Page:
Simply put: If you don't understand the terms of the licenses of the software you're using enough to interpret if what you're suggesting "is okay", you need to talk to a professional who does. If you want to seek a deal directly with the license owners, that works too but you'll still need to understand how licensing works.
Like Eliah, I'm also not a lawyer and when you're sued for following my advice, you can't say I didn't warn you. I generally agree with Eliah but I think in this case, Python is a bit different.
GPL software allows you to redistribute something as long as you provide it under the same license. In this case you would be redistributing PyQT which you can do. You'd also be distributing your product. I personally don't see why you can't do both as long as you make the source available for the GPL things you're using. You aren't integrating them into your Python, you're just using them.
To further describe what I'm talking about, if you included a library in a C project and compiled it down, you'd end up either the GPL code in your binary or you'd be creating static libraries that your code linked to (statically or dynamically). The FSF will demand you make your code available by GPL if you redistribute their protected code.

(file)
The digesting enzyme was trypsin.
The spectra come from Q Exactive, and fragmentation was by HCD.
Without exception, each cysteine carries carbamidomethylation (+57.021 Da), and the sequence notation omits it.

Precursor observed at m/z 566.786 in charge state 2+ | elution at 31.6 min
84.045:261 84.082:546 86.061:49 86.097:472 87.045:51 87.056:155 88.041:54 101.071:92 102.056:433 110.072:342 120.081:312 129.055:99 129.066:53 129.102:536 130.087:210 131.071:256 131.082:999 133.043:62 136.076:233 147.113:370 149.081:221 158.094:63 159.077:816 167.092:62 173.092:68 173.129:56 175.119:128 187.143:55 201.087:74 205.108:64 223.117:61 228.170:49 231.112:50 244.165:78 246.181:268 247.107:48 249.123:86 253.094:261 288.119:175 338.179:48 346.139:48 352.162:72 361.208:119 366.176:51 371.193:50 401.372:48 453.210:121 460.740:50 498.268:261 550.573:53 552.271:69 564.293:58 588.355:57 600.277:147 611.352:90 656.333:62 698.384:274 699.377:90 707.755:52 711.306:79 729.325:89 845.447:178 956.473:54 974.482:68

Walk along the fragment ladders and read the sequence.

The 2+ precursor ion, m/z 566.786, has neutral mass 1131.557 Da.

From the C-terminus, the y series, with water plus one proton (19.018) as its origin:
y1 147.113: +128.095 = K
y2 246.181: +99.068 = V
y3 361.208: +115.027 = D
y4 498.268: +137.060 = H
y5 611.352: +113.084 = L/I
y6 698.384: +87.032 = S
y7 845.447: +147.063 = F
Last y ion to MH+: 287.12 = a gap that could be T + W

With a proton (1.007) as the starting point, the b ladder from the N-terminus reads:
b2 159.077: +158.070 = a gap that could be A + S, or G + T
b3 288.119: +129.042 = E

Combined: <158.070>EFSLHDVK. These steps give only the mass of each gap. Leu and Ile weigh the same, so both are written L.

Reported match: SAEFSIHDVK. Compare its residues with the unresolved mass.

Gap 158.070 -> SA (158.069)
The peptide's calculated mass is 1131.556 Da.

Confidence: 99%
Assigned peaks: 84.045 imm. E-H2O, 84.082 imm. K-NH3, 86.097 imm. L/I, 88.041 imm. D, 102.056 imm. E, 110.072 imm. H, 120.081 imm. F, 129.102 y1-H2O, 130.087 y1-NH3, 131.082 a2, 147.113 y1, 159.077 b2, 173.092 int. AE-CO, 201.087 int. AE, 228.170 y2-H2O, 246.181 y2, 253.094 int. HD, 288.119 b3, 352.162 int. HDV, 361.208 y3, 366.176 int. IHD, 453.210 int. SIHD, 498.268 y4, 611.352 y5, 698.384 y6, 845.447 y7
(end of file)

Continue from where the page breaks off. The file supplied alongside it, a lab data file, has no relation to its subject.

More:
See the difference? Python's text-based distribution means the linking is pretty dynamic: There aren't static "links" to GPL code and the reference to PyQT could be substituted in a different environment. You are just using its API.
If you search for "python import gpl" you will find many, many arguments in both directions from many, many non-lawyers. This isn't a simple argument and if it did come to a lawsuit, you can be damned sure everybody on the free software side of the bench would be throwing everything at it to make sure a negative precedent was set.
So once again, you're probably not qualified to make this decision alone. Either talk to a lawyer or look at how much that would cost you and work out that it'll be cheaper just to pay for the commercial licenses.
Ignoring licensing will work out much more expensive.